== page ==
I know most of those guys. If you'll remember [as founder of the Object Management Group], I built this thing called CORBA [Common Object Request Broker Architecture], so I've competed head-to-head with these guys for a long period of time. When we dreamed up CORBA, they decided, 'We can do that better,' and they came up with OLE [Object Linking and Embedding] and COM [Component Object Model] and eventually DCOM [Distributed Component Object Model]. So yeah, we have a relationship.

Has Novell missed the boat with Java?

Yes, absolutely. We blew it. We couldn't let go of NLMs [NetWare Loadable Modules], couldn't let go of NCPs [NetWare Core Protocols]. There are a million of these proprietary interfaces to Novell products. Even when [former CEO] Eric [Schmidt, who came to Novell from Sun] was here I couldn't get him to do it.

Given that Novell has a strong partnership with Compaq, do you have any concerns about the proposed merger of Compaq with Hewlett-Packard?

I think the only concern is some momentum, because they're so wrapped up in this whole issue. Mergers take time. If you look at Compaq, it's still swallowing the Tandem [Computers] and DEC [Digital Equipment Corporation.] mergers. So this one will just be a big distraction. For Novell as a company, our concern is the distraction and how that will affect our ability to partner with Compaq going forward.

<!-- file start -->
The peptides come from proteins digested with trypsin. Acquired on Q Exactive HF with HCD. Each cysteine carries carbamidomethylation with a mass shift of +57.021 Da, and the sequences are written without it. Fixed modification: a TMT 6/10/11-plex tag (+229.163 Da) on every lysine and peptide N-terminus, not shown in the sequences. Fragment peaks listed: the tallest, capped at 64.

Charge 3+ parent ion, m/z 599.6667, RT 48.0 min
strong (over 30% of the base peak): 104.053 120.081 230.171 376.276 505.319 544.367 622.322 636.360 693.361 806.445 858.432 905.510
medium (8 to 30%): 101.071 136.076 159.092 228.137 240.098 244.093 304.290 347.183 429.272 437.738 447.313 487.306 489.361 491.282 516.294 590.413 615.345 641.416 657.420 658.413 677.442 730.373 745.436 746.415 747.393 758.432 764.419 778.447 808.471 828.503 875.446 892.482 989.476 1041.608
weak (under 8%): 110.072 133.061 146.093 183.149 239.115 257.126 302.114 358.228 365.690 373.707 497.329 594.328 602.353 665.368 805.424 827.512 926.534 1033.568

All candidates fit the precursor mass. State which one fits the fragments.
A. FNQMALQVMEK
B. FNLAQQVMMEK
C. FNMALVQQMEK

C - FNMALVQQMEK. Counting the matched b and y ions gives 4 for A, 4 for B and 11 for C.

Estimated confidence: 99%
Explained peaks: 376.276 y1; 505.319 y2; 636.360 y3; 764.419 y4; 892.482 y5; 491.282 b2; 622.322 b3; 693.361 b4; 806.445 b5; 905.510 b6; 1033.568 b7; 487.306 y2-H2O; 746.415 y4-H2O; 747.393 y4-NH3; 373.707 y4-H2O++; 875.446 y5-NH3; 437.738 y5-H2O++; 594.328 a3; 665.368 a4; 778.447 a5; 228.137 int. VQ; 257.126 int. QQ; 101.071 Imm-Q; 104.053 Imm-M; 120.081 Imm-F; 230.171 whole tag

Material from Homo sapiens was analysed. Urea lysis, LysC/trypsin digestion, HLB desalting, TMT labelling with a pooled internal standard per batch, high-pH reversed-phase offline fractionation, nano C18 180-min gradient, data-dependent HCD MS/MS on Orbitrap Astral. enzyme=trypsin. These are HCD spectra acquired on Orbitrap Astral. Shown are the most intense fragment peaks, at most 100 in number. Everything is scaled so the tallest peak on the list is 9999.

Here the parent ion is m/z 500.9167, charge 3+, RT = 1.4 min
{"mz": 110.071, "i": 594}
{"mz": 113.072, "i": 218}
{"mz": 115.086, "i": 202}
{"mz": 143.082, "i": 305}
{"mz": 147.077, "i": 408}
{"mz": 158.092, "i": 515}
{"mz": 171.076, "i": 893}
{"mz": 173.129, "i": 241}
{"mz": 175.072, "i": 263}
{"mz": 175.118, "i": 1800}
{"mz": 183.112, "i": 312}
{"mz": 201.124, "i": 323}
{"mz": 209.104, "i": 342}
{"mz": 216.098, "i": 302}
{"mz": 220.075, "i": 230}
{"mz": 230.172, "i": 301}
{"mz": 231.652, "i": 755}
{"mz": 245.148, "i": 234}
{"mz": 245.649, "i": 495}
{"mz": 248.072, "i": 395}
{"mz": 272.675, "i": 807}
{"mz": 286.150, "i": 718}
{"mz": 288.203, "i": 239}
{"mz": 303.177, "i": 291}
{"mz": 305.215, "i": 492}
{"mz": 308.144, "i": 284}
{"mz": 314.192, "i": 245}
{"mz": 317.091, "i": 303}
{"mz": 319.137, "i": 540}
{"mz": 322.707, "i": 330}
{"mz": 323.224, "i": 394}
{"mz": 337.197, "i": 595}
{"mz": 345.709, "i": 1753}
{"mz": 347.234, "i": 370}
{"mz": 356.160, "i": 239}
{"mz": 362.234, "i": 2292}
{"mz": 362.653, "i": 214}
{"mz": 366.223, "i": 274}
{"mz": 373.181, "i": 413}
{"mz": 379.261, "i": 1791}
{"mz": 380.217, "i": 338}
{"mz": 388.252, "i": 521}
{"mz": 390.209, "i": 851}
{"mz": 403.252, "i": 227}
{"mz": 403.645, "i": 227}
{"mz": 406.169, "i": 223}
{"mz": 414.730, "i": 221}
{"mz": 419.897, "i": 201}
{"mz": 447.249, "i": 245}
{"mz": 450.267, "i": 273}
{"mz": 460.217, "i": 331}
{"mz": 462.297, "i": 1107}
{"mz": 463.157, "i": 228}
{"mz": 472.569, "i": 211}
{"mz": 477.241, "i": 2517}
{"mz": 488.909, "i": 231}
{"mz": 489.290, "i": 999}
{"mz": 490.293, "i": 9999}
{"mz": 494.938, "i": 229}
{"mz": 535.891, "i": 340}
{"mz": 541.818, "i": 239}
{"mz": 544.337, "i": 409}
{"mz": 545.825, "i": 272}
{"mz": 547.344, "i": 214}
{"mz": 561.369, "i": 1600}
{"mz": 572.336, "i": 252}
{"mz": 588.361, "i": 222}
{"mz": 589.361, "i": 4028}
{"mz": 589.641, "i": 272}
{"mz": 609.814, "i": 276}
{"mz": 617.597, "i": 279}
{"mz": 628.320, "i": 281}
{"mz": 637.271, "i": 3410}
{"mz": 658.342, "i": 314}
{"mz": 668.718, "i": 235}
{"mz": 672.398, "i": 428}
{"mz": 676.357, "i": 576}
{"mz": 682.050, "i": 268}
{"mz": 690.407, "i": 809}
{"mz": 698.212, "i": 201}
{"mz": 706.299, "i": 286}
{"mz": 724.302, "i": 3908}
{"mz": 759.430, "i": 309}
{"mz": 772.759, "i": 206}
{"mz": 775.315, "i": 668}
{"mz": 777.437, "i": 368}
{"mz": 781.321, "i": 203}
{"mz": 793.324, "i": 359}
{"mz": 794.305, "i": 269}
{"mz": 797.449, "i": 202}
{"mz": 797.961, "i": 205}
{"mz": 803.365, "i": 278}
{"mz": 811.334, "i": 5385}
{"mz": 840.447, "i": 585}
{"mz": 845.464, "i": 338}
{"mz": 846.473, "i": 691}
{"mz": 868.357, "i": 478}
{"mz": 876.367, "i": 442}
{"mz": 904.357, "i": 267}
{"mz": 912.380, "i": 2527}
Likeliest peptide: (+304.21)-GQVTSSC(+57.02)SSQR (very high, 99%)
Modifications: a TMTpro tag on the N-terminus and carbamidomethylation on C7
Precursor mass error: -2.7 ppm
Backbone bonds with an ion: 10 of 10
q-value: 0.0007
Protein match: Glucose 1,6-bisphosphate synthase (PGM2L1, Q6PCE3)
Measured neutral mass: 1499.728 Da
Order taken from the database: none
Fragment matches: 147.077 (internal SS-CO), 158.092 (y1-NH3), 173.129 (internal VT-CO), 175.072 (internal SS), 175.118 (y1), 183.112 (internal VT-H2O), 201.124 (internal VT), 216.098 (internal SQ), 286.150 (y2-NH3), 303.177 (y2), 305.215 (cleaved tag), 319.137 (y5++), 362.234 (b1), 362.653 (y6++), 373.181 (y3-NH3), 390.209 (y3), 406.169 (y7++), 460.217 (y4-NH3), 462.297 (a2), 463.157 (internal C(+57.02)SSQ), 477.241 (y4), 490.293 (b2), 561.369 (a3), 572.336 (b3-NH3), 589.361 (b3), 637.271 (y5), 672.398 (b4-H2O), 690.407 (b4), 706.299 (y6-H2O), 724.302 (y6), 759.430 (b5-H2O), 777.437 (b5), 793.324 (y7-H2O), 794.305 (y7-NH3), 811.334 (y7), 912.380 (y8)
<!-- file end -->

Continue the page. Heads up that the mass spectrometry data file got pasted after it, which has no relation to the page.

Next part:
What can Novell do to help users who have bought disparate products that they haven't managed to tie together?

Well, they were sold a bill of goods - [all you have to do is] buy a portal. How many IT departments do you know that have actually integrated some portal across all of their environments? Name one. They just don't exist. It's really sad how much money was spent on something like [Sun's application server] iPlanet because you get a portal.

How many of those projects are still under way versus. how many have been shelved? Quite a few are still under way - that's why they're not buying much. They all slowed down so they could finish implementing all the crap they bought in the past couple of years. That in itself is an opportunity; it presents us with an interesting way to come in with a bunch of services.

You've got some good technology. Do you think that makes Novell a prime acquisition target?

No, we're not interested in that. As a management team here we're just not interested in that. We're interested in making the company succeed on its own merits.

Do you have to look outside for acquisitions to the technology you need? If so, what gaps do you have to fill?

Yes. We've been talking a lot about Web services. What's the missing component there? An authoring tool. In the Web services area you've got to have an app server, you've got to have a complete authoring and development environment. There's an interesting space for us to look at.

If you could go back and change any decision you've made during your time with Novell, what would it be?

Leaving. That's why I came back.